While the interest in family history in the United States has waxed and waned over the years, those of us who enjoy genealogy today owe a real debt to the people of the 1820s who recognized the need to preserve records - both civic and personal. Much that we know today about our ancestors would be lost if they had not decided to honor the soldiers and statesmen of the American Revolution.
 
Joined
Sep 28, 2013
Location
Southwest Mississippi
In the years after the American Revolution many citizens of the new country rejected the interest in family history and lineage that they associated with the royalty and nobility of Europe. In this new nation founded on liberty and equality, each person had the right to find their own status, unbound by the heritage of their forefathers. To brag about one's ancestry was seen as undemocratic.

Very True !
And while I can't blame them for their attitudes, it has complicated research for current professional & amateur genealogists.

those affluent and literate enough to do so, kept family records written in Bibles. Births, marriages, and deaths were noted for immediate family members, sometimes with details for times and places. These Bibles, often cherished family heirlooms, became the only source of information for later generations. But family Bibles were vulnerable to loss and the records in them to disappearing along with them.

Again . . . very much so !
And no matter the finest paper and leather binding of those Bibles, most have rarely remained intact.

But there is often more info in those family Bibles that one can find in an official archive.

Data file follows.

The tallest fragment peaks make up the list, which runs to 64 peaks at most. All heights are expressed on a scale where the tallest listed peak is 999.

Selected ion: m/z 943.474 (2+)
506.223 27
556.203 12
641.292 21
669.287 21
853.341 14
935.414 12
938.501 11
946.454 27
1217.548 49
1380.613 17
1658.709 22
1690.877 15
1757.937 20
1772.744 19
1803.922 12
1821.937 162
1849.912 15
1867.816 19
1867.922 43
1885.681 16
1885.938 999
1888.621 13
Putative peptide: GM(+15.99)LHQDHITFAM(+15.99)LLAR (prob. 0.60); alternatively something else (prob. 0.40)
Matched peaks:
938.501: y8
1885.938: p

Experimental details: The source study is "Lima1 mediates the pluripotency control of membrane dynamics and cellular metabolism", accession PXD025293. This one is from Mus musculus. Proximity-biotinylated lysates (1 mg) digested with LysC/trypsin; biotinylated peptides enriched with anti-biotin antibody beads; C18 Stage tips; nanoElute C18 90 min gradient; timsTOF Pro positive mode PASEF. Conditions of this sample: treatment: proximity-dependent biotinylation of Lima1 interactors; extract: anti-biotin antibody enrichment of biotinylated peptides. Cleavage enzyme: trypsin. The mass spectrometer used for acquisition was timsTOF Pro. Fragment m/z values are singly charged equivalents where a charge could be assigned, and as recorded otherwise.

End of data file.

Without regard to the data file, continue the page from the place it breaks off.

Old letters as well.
 

Fairfield

First Sergeant
Joined
Dec 5, 2019
While NEHGS is the oldest genealogical society in America, interest in genealogy goes way back--for practical reasons. In many countries, land ownership was a family affair and in many places, the sudden appearance of an overlooked kinsman could negate a land sale. Church registers in Norway and Denmark (for example) date way back and it is possible to trace back to much earlier times. In fact, land records were (and still are) valuable trackers in genealogical research dating back to mediaeval times.
 

Fairfield

First Sergeant
Joined
Dec 5, 2019
To brag about one's ancestry was seen as undemocratic
It still is considered to be of poor taste in New England--although many people whom I know are rather knowledgeable about their forebears. One of my favorite quotations was repeated by my mother-in-law: that a person with nothing to boast of but his ancestors was like a potato--his best part was under the ground. ☺️
 

lupaglupa

2nd Lieutenant
Forum Host
Joined
Apr 18, 2019
While NEHGS is the oldest genealogical society in America, interest in genealogy goes way back--for practical reasons. In many countries, land ownership was a family affair and in many places, the sudden appearance of an overlooked kinsman could negate a land sale. Church registers in Norway and Denmark (for example) date way back and it is possible to trace back to much earlier times. In fact, land records were (and still are) valuable trackers in genealogical research dating back to mediaeval times.
I think that gap in the US after the Revolutionary War is unusual - most places people have kept records and wanted to know their ancestors.